Integrated Field-Scale Subsurface Research Challenge: Rifle, Colorado
Microbiological, Geochemical Factors Controlling Uranium Mobility
Pacific Northwest National Laboratory (PNNL) is leading a field study at a uranium mill tailings site in Rifle, Colorado, to identify new approaches and strategies to help resolve questions about the movement of subsurface and contaminants.
The study is part of the U.S. Department of Energy's (DOE's) Integrated Field-Scale Subsurface Research Challenge, a new program that commits multi-investigator teams to performing large, benchmark-type experiments on formidable field-scale science issues. The field sites will provide capabilities to collect, permit and ship environmental samples of different types to other program investigators and provide site access to those interested in testing specific concepts or technologies/techniques relevant to the study of subsurface contaminant fate and transport.
The program is managed by DOE's Office of Biological and Environmental Research's Climate and Environmental Sciences Division. The Rifle Field Study involves examining the stimulation of subsurface microorganisms aimed at reducing and immobilizing uranium in the subsurface. At the uranium mill tailings site in Colorado, PNNL geohydrologist Phil Long leads a diverse team. Researchers have found that bioremediation of uranium is possible, but optimal control and manipulation of the process is still unknown.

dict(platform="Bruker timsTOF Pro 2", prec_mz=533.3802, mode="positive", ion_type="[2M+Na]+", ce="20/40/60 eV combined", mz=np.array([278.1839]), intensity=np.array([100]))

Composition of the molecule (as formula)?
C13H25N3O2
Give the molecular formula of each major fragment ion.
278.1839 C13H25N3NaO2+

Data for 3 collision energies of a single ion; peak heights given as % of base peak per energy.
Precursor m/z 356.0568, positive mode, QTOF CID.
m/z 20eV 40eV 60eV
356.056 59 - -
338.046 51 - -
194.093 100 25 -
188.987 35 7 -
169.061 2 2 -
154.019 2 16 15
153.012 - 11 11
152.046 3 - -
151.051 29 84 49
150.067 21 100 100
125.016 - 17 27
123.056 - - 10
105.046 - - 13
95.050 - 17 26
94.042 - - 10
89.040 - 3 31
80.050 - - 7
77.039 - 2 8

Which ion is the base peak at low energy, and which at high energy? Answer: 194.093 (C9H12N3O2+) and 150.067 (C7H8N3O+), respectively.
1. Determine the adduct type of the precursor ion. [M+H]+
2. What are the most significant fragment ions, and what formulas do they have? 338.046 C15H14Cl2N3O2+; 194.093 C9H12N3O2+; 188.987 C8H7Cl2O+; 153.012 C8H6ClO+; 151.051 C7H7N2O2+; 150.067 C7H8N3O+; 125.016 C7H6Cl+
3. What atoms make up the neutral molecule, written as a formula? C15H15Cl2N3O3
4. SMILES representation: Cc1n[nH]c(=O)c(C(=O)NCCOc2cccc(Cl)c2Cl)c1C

"Understanding this process for controlling uranium mobility is critical in designing an effective bioremediation effort," says Long. "We hope to understand the microbial factors and the associated geochemistry that is controlling uranium movement, so that DOE can confidently remediate the uranium plumes. "Our approach should lead to new knowledge that can then be used to develop effective flow and reactive transport models."
Researchers look forward to initial analysis of microbial protein expression during field-scale bioremediation. These data will make it possible to learn what nutrient factors are most important for achieving maximum rates of uranium reduction and removal from groundwater.